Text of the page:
After laying the groundwork for several chapters, Chanequa Walker-Barnes, in the fourth chapter of I Bring the Voices of My People, articulates a vision of reconciliation that is brilliant and bracing. It is profound in its theological grasp of the complexity of sin and evil, its articulation of historical and social realities, and its clarity and lack of sentimentality.
Her conclusion captures the heart of her project:
Having been disproportionately articulated and advocated by White Christians, racial reconciliation has heavily emphasized the importance of proximity, dialogue, bridge building, forgiveness, and friendship, while largely excluding issues of liberation, justice, and transformation. Much of what passes for racial reconciliation feels like an interracial playdate. Whites leave the playground feeling good about their new friend of color, but the material realities of people of color are unchanged (p. 203).
[R]acial reconciliation is part of God’s ongoing and eschatological mission to restore wholeness and peace to a world broken by systemic injustice. Racial reconciliation is a social justice movement that focuses upon dismantling White supremacy, the systemic evil that denies and distorts the image of God inherent in all humans based on the heretical belief that White aesthetics, values, and cultural norms bear the fullest representation of the Imago Dei. White supremacy thus maintains that White people are superior to all other peoples, and it orders creation, identities, relationships, and social structures in ways that support this distortion and denial. Racial reconciliation is a wholistic process that requires confrontational truth-telling, the liberation and healing of the oppressed, the repentance and conversion of the oppressor, and an ongoing commitment to building beloved community. Reconciliation is an iterative process. The tasks are neither linear nor mutually exclusive, and they are often cyclical in nature, as our journey into reconciliation draws us ever deeper into confrontation with the ugliness of racism and the hidden ways in which it has infected our psyches, our relationships, and our world. Genuine efforts toward racial reconciliation are at once spiritual, political, social, and psychological. They are rarely comfortable; more often than not, they are painful. And the seeming intractability of racism within our world makes reconciliation feel more like “mission impossible” than the mission of God (pp. 204-5).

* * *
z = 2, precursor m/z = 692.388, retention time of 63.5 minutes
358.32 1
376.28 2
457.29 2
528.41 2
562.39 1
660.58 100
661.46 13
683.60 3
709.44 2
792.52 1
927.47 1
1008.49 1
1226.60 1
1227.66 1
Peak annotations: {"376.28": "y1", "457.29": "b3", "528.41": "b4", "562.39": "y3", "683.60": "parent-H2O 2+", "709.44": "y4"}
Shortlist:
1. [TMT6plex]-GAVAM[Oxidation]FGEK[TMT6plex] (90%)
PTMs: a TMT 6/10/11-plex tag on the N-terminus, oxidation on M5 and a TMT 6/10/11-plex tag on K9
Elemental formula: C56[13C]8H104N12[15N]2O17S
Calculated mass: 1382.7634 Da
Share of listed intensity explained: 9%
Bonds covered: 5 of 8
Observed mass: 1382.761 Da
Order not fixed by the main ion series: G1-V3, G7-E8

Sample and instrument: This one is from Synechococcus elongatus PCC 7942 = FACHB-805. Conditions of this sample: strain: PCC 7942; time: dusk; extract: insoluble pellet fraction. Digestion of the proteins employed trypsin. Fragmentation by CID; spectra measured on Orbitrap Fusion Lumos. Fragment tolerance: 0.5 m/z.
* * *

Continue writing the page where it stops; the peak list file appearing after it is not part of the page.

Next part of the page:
She picks up this closing note of impossibility and elaborates a constructive vision in her final chapter.
I must say that this vision—which is clear-eyed and theologically rich—of living into kingdom realities does indeed seem to me to be impossible. I struggle to be hopeful because my American evangelical heritage is consumed with idolatries of money and power, hard-wiring it to resist this kingdom vision in every way, at every turn and on every level.
It doesn’t have to be that way. Lord, have mercy.
*Cited with permission.